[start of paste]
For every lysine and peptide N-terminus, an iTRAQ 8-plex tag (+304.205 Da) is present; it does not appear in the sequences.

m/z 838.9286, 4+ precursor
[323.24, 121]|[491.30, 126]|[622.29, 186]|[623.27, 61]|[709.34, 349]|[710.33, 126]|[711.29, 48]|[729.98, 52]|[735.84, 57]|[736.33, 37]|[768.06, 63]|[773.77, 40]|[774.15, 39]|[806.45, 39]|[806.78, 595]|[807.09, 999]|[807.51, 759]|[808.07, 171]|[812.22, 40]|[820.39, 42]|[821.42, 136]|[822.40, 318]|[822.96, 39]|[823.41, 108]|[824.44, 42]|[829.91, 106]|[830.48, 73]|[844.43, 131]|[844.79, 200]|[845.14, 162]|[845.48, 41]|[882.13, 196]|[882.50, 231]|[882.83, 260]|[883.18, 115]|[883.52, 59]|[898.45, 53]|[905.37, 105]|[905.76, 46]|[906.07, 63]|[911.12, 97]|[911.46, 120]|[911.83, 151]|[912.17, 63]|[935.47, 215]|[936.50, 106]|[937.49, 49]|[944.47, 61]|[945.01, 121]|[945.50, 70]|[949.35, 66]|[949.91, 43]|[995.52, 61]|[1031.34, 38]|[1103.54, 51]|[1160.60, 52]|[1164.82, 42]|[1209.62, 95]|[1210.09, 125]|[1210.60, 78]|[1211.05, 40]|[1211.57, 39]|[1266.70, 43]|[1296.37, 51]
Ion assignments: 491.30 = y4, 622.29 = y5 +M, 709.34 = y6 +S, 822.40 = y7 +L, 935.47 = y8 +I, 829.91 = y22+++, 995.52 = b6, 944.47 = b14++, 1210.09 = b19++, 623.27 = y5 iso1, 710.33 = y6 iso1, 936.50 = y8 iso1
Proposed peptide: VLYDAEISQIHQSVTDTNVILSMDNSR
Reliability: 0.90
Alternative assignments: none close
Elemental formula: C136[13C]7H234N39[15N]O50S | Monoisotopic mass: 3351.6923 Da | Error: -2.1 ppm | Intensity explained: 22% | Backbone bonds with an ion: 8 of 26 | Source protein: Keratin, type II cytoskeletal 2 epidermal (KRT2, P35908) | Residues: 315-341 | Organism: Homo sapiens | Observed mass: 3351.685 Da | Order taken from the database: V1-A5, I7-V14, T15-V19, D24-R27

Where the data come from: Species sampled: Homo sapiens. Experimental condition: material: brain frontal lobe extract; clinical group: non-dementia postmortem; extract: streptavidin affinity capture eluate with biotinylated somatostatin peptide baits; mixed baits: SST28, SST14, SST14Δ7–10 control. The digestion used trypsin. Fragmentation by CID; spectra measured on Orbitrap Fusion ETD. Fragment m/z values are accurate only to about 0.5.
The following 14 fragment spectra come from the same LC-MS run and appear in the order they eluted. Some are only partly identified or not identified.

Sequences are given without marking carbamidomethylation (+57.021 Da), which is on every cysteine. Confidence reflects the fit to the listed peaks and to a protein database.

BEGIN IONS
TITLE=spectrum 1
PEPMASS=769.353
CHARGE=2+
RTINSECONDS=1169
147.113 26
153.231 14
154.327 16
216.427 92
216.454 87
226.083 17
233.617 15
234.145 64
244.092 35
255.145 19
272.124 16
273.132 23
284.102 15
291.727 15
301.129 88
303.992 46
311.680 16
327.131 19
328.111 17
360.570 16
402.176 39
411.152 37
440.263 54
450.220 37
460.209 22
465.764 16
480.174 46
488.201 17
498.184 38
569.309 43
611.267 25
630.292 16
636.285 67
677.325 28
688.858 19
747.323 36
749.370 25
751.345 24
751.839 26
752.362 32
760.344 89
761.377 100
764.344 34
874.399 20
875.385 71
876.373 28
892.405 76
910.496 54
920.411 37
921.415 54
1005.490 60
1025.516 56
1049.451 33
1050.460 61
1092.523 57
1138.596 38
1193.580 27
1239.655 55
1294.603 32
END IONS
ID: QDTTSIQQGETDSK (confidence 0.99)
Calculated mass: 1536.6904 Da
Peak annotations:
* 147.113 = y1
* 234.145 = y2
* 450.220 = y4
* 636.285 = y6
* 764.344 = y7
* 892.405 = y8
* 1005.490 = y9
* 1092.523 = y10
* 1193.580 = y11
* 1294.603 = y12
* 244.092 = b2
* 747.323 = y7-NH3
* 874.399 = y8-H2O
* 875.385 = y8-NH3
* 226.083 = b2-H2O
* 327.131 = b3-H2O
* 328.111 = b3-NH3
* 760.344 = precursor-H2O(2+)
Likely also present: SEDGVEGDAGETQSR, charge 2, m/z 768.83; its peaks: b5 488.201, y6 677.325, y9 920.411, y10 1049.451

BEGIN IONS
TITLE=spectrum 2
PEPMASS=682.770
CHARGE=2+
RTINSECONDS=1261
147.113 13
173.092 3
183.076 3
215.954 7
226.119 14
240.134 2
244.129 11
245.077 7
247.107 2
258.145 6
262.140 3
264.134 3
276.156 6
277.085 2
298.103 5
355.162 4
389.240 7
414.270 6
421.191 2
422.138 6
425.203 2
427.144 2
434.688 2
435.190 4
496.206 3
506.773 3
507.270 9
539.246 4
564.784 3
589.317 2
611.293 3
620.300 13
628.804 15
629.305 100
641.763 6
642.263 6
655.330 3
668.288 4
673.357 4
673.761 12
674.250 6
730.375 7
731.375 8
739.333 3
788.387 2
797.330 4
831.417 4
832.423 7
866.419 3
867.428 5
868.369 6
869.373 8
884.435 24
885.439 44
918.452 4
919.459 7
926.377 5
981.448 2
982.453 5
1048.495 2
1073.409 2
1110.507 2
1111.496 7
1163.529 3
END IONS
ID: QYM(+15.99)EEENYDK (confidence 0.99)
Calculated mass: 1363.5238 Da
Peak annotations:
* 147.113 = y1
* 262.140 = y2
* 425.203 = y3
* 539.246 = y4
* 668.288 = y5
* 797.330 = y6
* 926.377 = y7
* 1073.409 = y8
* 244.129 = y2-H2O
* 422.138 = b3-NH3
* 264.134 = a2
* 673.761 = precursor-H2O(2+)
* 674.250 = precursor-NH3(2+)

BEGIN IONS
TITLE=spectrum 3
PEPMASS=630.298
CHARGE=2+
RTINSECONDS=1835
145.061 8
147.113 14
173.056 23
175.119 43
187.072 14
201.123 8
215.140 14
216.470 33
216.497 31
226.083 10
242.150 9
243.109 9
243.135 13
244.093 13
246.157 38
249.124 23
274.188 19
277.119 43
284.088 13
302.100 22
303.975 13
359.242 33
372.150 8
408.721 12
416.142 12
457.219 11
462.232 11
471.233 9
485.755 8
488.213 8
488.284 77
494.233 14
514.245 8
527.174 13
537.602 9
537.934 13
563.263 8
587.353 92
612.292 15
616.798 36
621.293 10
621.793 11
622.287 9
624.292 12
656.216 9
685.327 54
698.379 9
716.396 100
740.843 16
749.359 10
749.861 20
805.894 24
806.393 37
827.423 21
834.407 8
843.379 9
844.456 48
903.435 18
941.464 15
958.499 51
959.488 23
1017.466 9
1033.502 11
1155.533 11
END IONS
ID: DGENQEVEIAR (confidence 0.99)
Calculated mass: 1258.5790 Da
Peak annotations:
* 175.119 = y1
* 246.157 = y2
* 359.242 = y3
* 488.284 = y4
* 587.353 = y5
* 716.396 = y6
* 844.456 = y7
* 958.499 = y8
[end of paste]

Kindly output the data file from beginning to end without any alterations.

For every lysine and peptide N-terminus, an iTRAQ 8-plex tag (+304.205 Da) is present; it does not appear in the sequences.

m/z 838.9286, 4+ precursor
[323.24, 121]|[491.30, 126]|[622.29, 186]|[623.27, 61]|[709.34, 349]|[710.33, 126]|[711.29, 48]|[729.98, 52]|[735.84, 57]|[736.33, 37]|[768.06, 63]|[773.77, 40]|[774.15, 39]|[806.45, 39]|[806.78, 595]|[807.09, 999]|[807.51, 759]|[808.07, 171]|[812.22, 40]|[820.39, 42]|[821.42, 136]|[822.40, 318]|[822.96, 39]|[823.41, 108]|[824.44, 42]|[829.91, 106]|[830.48, 73]|[844.43, 131]|[844.79, 200]|[845.14, 162]|[845.48, 41]|[882.13, 196]|[882.50, 231]|[882.83, 260]|[883.18, 115]|[883.52, 59]|[898.45, 53]|[905.37, 105]|[905.76, 46]|[906.07, 63]|[911.12, 97]|[911.46, 120]|[911.83, 151]|[912.17, 63]|[935.47, 215]|[936.50, 106]|[937.49, 49]|[944.47, 61]|[945.01, 121]|[945.50, 70]|[949.35, 66]|[949.91, 43]|[995.52, 61]|[1031.34, 38]|[1103.54, 51]|[1160.60, 52]|[1164.82, 42]|[1209.62, 95]|[1210.09, 125]|[1210.60, 78]|[1211.05, 40]|[1211.57, 39]|[1266.70, 43]|[1296.37, 51]
Ion assignments: 491.30 = y4, 622.29 = y5 +M, 709.34 = y6 +S, 822.40 = y7 +L, 935.47 = y8 +I, 829.91 = y22+++, 995.52 = b6, 944.47 = b14++, 1210.09 = b19++, 623.27 = y5 iso1, 710.33 = y6 iso1, 936.50 = y8 iso1
Proposed peptide: VLYDAEISQIHQSVTDTNVILSMDNSR
Reliability: 0.90
Alternative assignments: none close
Elemental formula: C136[13C]7H234N39[15N]O50S | Monoisotopic mass: 3351.6923 Da | Error: -2.1 ppm | Intensity explained: 22% | Backbone bonds with an ion: 8 of 26 | Source protein: Keratin, type II cytoskeletal 2 epidermal (KRT2, P35908) | Residues: 315-341 | Organism: Homo sapiens | Observed mass: 3351.685 Da | Order taken from the database: V1-A5, I7-V14, T15-V19, D24-R27

Where the data come from: Species sampled: Homo sapiens. Experimental condition: material: brain frontal lobe extract; clinical group: non-dementia postmortem; extract: streptavidin affinity capture eluate with biotinylated somatostatin peptide baits; mixed baits: SST28, SST14, SST14Δ7–10 control. The digestion used trypsin. Fragmentation by CID; spectra measured on Orbitrap Fusion ETD. Fragment m/z values are accurate only to about 0.5.
The following 14 fragment spectra come from the same LC-MS run and appear in the order they eluted. Some are only partly identified or not identified.

Sequences are given without marking carbamidomethylation (+57.021 Da), which is on every cysteine. Confidence reflects the fit to the listed peaks and to a protein database.

BEGIN IONS
TITLE=spectrum 1
PEPMASS=769.353
CHARGE=2+
RTINSECONDS=1169
147.113 26
153.231 14
154.327 16
216.427 92
216.454 87
226.083 17
233.617 15
234.145 64
244.092 35
255.145 19
272.124 16
273.132 23
284.102 15
291.727 15
301.129 88
303.992 46
311.680 16
327.131 19
328.111 17
360.570 16
402.176 39
411.152 37
440.263 54
450.220 37
460.209 22
465.764 16
480.174 46
488.201 17
498.184 38
569.309 43
611.267 25
630.292 16
636.285 67
677.325 28
688.858 19
747.323 36
749.370 25
751.345 24
751.839 26
752.362 32
760.344 89
761.377 100
764.344 34
874.399 20
875.385 71
876.373 28
892.405 76
910.496 54
920.411 37
921.415 54
1005.490 60
1025.516 56
1049.451 33
1050.460 61
1092.523 57
1138.596 38
1193.580 27
1239.655 55
1294.603 32
END IONS
ID: QDTTSIQQGETDSK (confidence 0.99)
Calculated mass: 1536.6904 Da
Peak annotations:
* 147.113 = y1
* 234.145 = y2
* 450.220 = y4
* 636.285 = y6
* 764.344 = y7
* 892.405 = y8
* 1005.490 = y9
* 1092.523 = y10
* 1193.580 = y11
* 1294.603 = y12
* 244.092 = b2
* 747.323 = y7-NH3
* 874.399 = y8-H2O
* 875.385 = y8-NH3
* 226.083 = b2-H2O
* 327.131 = b3-H2O
* 328.111 = b3-NH3
* 760.344 = precursor-H2O(2+)
Likely also present: SEDGVEGDAGETQSR, charge 2, m/z 768.83; its peaks: b5 488.201, y6 677.325, y9 920.411, y10 1049.451

BEGIN IONS
TITLE=spectrum 2
PEPMASS=682.770
CHARGE=2+
RTINSECONDS=1261
147.113 13
173.092 3
183.076 3
215.954 7
226.119 14
240.134 2
244.129 11
245.077 7
247.107 2
258.145 6
262.140 3
264.134 3
276.156 6
277.085 2
298.103 5
355.162 4
389.240 7
414.270 6
421.191 2
422.138 6
425.203 2
427.144 2
434.688 2
435.190 4
496.206 3
506.773 3
507.270 9
539.246 4
564.784 3
589.317 2
611.293 3
620.300 13
628.804 15
629.305 100
641.763 6
642.263 6
655.330 3
668.288 4
673.357 4
673.761 12
674.250 6
730.375 7
731.375 8
739.333 3
788.387 2
797.330 4
831.417 4
832.423 7
866.419 3
867.428 5
868.369 6
869.373 8
884.435 24
885.439 44
918.452 4
919.459 7
926.377 5
981.448 2
982.453 5
1048.495 2
1073.409 2
1110.507 2
1111.496 7
1163.529 3
END IONS
ID: QYM(+15.99)EEENYDK (confidence 0.99)
Calculated mass: 1363.5238 Da
Peak annotations:
* 147.113 = y1
* 262.140 = y2
* 425.203 = y3
* 539.246 = y4
* 668.288 = y5
* 797.330 = y6
* 926.377 = y7
* 1073.409 = y8
* 244.129 = y2-H2O
* 422.138 = b3-NH3
* 264.134 = a2
* 673.761 = precursor-H2O(2+)
* 674.250 = precursor-NH3(2+)

BEGIN IONS
TITLE=spectrum 3
PEPMASS=630.298
CHARGE=2+
RTINSECONDS=1835
145.061 8
147.113 14
173.056 23
175.119 43
187.072 14
201.123 8
215.140 14
216.470 33
216.497 31
226.083 10
242.150 9
243.109 9
243.135 13
244.093 13
246.157 38
249.124 23
274.188 19
277.119 43
284.088 13
302.100 22
303.975 13
359.242 33
372.150 8
408.721 12
416.142 12
457.219 11
462.232 11
471.233 9
485.755 8
488.213 8
488.284 77
494.233 14
514.245 8
527.174 13
537.602 9
537.934 13
563.263 8
587.353 92
612.292 15
616.798 36
621.293 10
621.793 11
622.287 9
624.292 12
656.216 9
685.327 54
698.379 9
716.396 100
740.843 16
749.359 10
749.861 20
805.894 24
806.393 37
827.423 21
834.407 8
843.379 9
844.456 48
903.435 18
941.464 15
958.499 51
959.488 23
1017.466 9
1033.502 11
1155.533 11
END IONS
ID: DGENQEVEIAR (confidence 0.99)
Calculated mass: 1258.5790 Da
Peak annotations:
* 175.119 = y1
* 246.157 = y2
* 359.242 = y3
* 488.284 = y4
* 587.353 = y5
* 716.396 = y6
* 844.456 = y7
* 958.499 = y8